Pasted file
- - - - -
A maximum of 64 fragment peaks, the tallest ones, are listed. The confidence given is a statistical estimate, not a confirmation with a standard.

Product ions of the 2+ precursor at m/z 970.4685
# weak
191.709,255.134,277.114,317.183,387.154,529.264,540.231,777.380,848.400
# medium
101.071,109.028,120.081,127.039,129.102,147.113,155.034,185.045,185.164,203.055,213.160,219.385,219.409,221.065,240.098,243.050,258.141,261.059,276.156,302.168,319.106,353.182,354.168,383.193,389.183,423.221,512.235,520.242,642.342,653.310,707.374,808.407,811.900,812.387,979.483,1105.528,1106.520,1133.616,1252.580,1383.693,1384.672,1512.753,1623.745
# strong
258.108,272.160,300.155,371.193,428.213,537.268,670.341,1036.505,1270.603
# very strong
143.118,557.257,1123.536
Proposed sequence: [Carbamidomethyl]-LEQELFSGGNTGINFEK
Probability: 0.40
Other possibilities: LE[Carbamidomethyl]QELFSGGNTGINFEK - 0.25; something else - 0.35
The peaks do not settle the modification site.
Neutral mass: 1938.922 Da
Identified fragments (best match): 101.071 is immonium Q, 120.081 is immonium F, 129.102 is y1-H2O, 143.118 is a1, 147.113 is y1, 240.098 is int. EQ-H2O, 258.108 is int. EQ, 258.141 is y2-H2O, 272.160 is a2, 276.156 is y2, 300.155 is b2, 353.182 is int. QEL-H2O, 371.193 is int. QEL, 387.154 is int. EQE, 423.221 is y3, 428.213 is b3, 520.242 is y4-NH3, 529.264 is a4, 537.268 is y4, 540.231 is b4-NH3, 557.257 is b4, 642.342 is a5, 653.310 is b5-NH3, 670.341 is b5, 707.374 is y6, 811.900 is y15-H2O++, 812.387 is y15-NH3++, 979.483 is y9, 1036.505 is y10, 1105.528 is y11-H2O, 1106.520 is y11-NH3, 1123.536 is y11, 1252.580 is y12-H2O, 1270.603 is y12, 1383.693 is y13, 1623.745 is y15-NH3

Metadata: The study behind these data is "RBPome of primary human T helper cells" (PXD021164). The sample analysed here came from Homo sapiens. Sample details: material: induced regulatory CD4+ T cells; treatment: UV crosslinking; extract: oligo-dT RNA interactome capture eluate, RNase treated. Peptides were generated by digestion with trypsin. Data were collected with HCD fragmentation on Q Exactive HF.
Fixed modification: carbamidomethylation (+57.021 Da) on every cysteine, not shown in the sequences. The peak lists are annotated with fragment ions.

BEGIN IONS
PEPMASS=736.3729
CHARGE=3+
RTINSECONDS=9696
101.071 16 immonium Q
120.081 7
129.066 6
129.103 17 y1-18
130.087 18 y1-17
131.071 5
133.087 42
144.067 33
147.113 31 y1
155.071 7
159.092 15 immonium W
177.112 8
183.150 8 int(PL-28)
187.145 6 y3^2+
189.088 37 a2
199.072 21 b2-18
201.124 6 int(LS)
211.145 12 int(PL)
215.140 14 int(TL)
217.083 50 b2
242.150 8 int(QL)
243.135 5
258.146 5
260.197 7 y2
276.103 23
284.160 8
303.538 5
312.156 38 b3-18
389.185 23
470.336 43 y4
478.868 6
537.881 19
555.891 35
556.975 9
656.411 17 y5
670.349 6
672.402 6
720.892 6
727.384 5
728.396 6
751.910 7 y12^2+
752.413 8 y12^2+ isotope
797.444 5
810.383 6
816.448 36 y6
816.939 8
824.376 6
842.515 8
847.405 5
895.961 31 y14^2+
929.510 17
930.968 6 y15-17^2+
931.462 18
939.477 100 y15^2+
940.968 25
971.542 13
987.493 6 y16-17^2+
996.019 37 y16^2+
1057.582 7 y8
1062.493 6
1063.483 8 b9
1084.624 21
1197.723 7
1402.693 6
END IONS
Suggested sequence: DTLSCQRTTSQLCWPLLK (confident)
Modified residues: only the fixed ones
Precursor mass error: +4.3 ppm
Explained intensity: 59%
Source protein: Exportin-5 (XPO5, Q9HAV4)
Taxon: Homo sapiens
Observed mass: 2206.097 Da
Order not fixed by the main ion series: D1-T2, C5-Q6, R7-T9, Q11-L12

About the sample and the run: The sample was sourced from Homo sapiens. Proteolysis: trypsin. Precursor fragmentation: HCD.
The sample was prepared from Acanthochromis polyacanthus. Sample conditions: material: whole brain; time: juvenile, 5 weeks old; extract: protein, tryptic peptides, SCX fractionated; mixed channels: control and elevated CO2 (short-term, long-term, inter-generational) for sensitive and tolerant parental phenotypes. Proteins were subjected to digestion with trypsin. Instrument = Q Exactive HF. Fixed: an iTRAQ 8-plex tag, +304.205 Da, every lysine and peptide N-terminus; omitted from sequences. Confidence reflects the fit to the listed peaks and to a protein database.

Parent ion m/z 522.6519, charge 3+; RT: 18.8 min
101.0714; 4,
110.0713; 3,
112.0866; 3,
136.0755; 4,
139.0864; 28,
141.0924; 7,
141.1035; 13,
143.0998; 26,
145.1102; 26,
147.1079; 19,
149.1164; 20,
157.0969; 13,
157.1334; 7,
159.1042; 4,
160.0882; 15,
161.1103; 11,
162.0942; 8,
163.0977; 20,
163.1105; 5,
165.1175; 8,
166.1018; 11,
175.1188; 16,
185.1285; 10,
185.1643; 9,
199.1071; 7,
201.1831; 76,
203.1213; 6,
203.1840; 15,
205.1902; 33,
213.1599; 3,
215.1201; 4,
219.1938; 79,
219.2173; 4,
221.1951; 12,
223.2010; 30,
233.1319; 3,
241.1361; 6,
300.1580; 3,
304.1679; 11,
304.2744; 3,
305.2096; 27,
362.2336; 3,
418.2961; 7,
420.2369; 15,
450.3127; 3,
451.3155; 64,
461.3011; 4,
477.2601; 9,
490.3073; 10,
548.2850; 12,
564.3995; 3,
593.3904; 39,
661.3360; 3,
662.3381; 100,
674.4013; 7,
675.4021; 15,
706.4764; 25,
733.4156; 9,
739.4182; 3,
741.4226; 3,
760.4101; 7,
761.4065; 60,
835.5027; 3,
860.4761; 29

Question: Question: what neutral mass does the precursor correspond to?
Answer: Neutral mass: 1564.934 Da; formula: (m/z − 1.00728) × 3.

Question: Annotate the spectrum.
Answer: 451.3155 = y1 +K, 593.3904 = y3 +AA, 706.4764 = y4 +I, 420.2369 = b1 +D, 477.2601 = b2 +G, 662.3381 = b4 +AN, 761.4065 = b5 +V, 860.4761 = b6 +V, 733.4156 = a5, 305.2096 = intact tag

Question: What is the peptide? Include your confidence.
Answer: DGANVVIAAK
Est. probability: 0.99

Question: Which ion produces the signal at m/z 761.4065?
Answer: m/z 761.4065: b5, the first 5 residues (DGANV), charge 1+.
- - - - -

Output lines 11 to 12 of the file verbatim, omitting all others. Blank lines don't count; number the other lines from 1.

Proposed sequence: [Carbamidomethyl]-LEQELFSGGNTGINFEK
Probability: 0.40